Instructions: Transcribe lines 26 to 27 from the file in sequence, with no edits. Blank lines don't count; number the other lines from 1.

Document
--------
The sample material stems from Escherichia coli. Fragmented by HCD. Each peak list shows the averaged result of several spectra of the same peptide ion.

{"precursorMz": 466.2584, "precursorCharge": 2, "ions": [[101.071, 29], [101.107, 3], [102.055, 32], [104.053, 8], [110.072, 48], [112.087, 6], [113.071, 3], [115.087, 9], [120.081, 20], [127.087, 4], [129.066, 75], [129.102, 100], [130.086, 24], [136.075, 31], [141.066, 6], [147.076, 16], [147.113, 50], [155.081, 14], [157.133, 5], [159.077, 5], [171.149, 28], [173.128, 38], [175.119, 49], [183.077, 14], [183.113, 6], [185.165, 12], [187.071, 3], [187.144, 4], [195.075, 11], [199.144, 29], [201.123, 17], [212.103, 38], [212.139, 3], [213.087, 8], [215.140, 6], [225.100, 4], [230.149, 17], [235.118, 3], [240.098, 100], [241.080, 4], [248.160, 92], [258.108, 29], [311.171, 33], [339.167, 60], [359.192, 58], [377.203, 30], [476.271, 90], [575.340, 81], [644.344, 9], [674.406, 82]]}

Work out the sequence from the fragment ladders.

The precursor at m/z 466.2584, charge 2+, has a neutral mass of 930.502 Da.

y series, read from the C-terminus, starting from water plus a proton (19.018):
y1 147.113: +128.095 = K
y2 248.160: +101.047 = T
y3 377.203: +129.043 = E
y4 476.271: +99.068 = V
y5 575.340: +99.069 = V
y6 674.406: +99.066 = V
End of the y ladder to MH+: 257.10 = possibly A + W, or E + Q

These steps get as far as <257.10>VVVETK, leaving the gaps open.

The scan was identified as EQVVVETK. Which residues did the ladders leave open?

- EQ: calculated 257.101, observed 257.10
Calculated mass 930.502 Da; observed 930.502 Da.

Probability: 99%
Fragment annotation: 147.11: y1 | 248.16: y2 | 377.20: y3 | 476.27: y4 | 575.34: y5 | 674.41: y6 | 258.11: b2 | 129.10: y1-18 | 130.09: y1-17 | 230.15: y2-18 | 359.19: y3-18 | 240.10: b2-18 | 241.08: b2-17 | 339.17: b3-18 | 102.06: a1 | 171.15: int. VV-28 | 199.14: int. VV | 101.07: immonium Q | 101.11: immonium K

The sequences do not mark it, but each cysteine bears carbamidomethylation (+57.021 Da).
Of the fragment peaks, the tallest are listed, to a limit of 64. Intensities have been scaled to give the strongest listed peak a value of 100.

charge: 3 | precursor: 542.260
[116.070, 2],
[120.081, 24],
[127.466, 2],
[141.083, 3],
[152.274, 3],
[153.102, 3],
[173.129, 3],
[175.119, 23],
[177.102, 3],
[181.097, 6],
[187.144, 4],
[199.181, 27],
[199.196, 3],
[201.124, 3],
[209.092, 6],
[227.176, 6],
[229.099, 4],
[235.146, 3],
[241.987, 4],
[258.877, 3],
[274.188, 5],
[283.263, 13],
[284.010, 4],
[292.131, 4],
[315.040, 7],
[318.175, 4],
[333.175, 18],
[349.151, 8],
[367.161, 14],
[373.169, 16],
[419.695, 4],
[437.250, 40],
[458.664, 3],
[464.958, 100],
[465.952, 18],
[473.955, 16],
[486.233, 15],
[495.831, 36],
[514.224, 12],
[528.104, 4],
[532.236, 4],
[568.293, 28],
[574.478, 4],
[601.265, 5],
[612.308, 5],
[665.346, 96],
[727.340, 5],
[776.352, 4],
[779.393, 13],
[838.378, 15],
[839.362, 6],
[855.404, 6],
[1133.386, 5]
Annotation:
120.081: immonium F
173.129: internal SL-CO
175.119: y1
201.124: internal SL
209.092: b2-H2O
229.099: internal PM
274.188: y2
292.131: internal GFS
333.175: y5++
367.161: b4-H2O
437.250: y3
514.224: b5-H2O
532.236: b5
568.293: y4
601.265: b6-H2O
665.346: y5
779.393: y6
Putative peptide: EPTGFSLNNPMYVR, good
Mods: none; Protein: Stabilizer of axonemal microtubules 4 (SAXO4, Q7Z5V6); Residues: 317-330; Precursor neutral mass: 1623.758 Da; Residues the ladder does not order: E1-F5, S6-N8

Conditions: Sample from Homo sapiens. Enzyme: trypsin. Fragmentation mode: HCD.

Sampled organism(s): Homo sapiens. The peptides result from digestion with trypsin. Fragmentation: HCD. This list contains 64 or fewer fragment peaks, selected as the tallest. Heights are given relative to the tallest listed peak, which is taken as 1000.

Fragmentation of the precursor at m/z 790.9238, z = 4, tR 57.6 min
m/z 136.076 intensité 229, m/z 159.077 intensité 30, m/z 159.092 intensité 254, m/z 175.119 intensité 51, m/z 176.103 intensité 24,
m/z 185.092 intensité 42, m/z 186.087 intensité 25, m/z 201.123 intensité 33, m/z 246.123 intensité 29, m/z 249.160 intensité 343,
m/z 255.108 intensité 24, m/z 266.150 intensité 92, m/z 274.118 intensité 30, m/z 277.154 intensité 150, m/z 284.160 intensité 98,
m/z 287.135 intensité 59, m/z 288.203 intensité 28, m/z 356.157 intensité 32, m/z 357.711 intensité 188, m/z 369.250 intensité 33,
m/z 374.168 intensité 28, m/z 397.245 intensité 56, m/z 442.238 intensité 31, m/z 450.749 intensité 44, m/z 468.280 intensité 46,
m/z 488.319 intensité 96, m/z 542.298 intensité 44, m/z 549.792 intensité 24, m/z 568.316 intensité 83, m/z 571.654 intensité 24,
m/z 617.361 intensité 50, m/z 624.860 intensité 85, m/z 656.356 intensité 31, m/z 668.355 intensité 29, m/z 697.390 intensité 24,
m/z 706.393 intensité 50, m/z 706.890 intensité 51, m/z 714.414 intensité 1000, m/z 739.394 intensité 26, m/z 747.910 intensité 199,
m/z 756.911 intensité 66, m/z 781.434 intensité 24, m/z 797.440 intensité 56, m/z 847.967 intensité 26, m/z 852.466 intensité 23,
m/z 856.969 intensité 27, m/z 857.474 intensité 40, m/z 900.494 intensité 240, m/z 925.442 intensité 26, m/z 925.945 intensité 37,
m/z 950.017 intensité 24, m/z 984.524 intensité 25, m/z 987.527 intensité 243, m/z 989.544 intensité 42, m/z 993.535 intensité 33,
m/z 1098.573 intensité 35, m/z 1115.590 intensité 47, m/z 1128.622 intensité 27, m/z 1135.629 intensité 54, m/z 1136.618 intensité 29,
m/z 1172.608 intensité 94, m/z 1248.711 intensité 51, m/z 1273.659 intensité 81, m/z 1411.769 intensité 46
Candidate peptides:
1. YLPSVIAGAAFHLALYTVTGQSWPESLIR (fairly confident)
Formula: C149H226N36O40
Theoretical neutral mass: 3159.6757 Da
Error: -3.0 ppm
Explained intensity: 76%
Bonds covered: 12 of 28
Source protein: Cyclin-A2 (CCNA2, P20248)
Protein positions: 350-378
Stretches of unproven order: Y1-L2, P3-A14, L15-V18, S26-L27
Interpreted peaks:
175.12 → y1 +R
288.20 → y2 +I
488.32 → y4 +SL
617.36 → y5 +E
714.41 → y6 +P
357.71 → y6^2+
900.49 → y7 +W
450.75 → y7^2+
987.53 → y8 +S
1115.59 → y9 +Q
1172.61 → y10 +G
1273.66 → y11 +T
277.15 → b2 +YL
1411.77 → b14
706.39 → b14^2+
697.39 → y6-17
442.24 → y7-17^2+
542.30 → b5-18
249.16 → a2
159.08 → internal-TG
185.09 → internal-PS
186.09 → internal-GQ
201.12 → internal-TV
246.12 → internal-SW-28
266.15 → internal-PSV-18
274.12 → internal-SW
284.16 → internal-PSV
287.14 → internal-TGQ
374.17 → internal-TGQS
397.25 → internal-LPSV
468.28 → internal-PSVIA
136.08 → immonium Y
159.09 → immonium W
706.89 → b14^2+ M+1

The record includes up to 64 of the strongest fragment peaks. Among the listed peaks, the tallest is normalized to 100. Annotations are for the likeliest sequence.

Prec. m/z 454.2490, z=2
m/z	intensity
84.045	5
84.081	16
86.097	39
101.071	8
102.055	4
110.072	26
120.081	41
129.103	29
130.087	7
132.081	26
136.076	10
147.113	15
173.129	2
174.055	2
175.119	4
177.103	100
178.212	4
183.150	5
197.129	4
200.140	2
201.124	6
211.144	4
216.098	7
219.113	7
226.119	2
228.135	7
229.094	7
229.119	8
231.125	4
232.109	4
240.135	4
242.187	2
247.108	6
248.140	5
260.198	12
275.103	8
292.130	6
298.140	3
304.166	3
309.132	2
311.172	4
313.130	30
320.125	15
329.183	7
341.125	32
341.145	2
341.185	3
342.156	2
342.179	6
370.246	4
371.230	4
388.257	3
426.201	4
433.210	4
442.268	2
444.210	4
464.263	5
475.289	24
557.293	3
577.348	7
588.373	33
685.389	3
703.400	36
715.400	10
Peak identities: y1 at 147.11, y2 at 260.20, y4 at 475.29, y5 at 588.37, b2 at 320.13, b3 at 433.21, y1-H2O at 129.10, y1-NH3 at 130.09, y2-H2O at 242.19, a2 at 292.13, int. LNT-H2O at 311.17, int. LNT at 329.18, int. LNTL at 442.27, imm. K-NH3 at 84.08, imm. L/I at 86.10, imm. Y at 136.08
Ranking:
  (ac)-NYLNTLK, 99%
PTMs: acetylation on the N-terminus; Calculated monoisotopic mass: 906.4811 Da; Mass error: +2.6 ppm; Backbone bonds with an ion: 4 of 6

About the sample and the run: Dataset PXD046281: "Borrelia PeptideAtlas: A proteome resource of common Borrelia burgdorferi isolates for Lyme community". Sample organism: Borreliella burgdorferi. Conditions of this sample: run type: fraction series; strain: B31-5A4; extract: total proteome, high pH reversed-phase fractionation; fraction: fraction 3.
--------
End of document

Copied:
[152.274, 3],
[153.102, 3],